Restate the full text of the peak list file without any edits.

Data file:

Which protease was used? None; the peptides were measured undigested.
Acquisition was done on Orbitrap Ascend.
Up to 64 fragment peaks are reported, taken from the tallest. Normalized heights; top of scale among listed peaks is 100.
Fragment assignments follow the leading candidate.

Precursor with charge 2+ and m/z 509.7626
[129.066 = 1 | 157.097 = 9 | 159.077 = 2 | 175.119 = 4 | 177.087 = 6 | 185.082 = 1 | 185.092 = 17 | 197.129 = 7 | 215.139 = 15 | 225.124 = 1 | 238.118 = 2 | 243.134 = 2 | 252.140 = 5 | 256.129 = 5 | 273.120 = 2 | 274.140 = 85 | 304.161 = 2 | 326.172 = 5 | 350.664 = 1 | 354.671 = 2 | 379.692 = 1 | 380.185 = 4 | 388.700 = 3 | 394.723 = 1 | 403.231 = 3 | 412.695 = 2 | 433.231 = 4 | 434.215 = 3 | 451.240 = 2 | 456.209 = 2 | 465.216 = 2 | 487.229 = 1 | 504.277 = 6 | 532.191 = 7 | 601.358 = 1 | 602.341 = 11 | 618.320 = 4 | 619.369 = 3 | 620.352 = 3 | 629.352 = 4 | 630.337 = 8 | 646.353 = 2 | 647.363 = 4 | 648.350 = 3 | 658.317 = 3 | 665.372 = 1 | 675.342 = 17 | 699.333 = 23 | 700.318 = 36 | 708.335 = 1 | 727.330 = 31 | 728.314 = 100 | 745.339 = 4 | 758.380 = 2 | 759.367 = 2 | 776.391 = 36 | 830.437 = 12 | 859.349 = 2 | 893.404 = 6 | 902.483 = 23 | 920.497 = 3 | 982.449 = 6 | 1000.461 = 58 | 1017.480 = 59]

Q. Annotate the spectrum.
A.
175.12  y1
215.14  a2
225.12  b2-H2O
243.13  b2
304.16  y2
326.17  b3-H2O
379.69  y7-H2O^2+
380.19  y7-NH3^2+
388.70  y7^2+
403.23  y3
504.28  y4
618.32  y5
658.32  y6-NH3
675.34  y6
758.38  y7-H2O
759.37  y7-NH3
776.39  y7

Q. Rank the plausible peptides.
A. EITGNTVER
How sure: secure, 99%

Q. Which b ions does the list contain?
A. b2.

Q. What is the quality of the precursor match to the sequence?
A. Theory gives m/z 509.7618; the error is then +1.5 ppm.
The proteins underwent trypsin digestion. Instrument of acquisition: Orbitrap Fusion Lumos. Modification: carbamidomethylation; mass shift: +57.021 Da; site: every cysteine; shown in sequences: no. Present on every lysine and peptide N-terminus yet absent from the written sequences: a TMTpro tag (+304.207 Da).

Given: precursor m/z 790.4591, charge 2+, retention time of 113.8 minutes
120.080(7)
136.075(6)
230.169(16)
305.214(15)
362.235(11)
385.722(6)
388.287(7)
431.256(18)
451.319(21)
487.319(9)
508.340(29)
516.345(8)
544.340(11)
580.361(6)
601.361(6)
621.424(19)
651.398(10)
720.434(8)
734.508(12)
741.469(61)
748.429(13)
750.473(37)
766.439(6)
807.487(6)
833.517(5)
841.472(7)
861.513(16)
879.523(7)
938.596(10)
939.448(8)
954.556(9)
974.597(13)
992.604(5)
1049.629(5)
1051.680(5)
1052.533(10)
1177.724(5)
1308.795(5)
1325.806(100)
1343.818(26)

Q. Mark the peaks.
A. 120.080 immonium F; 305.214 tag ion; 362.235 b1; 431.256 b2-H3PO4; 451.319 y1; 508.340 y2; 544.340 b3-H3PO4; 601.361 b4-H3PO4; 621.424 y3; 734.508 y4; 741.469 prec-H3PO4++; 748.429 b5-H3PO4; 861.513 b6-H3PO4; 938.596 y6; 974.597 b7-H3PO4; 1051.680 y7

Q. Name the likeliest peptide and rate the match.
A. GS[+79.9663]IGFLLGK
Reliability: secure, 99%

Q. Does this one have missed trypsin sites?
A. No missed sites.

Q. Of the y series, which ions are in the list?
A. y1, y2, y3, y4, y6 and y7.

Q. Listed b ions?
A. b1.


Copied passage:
Which protease was used? None; the peptides were measured undigested.
Acquisition was done on Orbitrap Ascend.
Up to 64 fragment peaks are reported, taken from the tallest. Normalized heights; top of scale among listed peaks is 100.
Fragment assignments follow the leading candidate.

Precursor with charge 2+ and m/z 509.7626
[129.066 = 1 | 157.097 = 9 | 159.077 = 2 | 175.119 = 4 | 177.087 = 6 | 185.082 = 1 | 185.092 = 17 | 197.129 = 7 | 215.139 = 15 | 225.124 = 1 | 238.118 = 2 | 243.134 = 2 | 252.140 = 5 | 256.129 = 5 | 273.120 = 2 | 274.140 = 85 | 304.161 = 2 | 326.172 = 5 | 350.664 = 1 | 354.671 = 2 | 379.692 = 1 | 380.185 = 4 | 388.700 = 3 | 394.723 = 1 | 403.231 = 3 | 412.695 = 2 | 433.231 = 4 | 434.215 = 3 | 451.240 = 2 | 456.209 = 2 | 465.216 = 2 | 487.229 = 1 | 504.277 = 6 | 532.191 = 7 | 601.358 = 1 | 602.341 = 11 | 618.320 = 4 | 619.369 = 3 | 620.352 = 3 | 629.352 = 4 | 630.337 = 8 | 646.353 = 2 | 647.363 = 4 | 648.350 = 3 | 658.317 = 3 | 665.372 = 1 | 675.342 = 17 | 699.333 = 23 | 700.318 = 36 | 708.335 = 1 | 727.330 = 31 | 728.314 = 100 | 745.339 = 4 | 758.380 = 2 | 759.367 = 2 | 776.391 = 36 | 830.437 = 12 | 859.349 = 2 | 893.404 = 6 | 902.483 = 23 | 920.497 = 3 | 982.449 = 6 | 1000.461 = 58 | 1017.480 = 59]

Q. Annotate the spectrum.
A.
175.12  y1
215.14  a2
225.12  b2-H2O
243.13  b2
304.16  y2
326.17  b3-H2O
379.69  y7-H2O^2+
380.19  y7-NH3^2+
388.70  y7^2+
403.23  y3
504.28  y4
618.32  y5
658.32  y6-NH3
675.34  y6
758.38  y7-H2O
759.37  y7-NH3
776.39  y7

Q. Rank the plausible peptides.
A. EITGNTVER
How sure: secure, 99%

Q. Which b ions does the list contain?
A. b2.

Q. What is the quality of the precursor match to the sequence?
A. Theory gives m/z 509.7618; the error is then +1.5 ppm.
The proteins underwent trypsin digestion. Instrument of acquisition: Orbitrap Fusion Lumos. Modification: carbamidomethylation; mass shift: +57.021 Da; site: every cysteine; shown in sequences: no. Present on every lysine and peptide N-terminus yet absent from the written sequences: a TMTpro tag (+304.207 Da).

Given: precursor m/z 790.4591, charge 2+, retention time of 113.8 minutes
120.080(7)
136.075(6)
230.169(16)
305.214(15)
362.235(11)
385.722(6)
388.287(7)
431.256(18)
451.319(21)
487.319(9)
508.340(29)
516.345(8)
544.340(11)
580.361(6)
601.361(6)
621.424(19)
651.398(10)
720.434(8)
734.508(12)
741.469(61)
748.429(13)
750.473(37)
766.439(6)
807.487(6)
833.517(5)
841.472(7)
861.513(16)
879.523(7)
938.596(10)
939.448(8)
954.556(9)
974.597(13)
992.604(5)
1049.629(5)
1051.680(5)
1052.533(10)
1177.724(5)
1308.795(5)
1325.806(100)
1343.818(26)

Q. Mark the peaks.
A. 120.080 immonium F; 305.214 tag ion; 362.235 b1; 431.256 b2-H3PO4; 451.319 y1; 508.340 y2; 544.340 b3-H3PO4; 601.361 b4-H3PO4; 621.424 y3; 734.508 y4; 741.469 prec-H3PO4++; 748.429 b5-H3PO4; 861.513 b6-H3PO4; 938.596 y6; 974.597 b7-H3PO4; 1051.680 y7

Q. Name the likeliest peptide and rate the match.
A. GS[+79.9663]IGFLLGK
Reliability: secure, 99%

Q. Does this one have missed trypsin sites?
A. No missed sites.

Q. Of the y series, which ions are in the list?
A. y1, y2, y3, y4, y6 and y7.

Q. Listed b ions?
A. b1.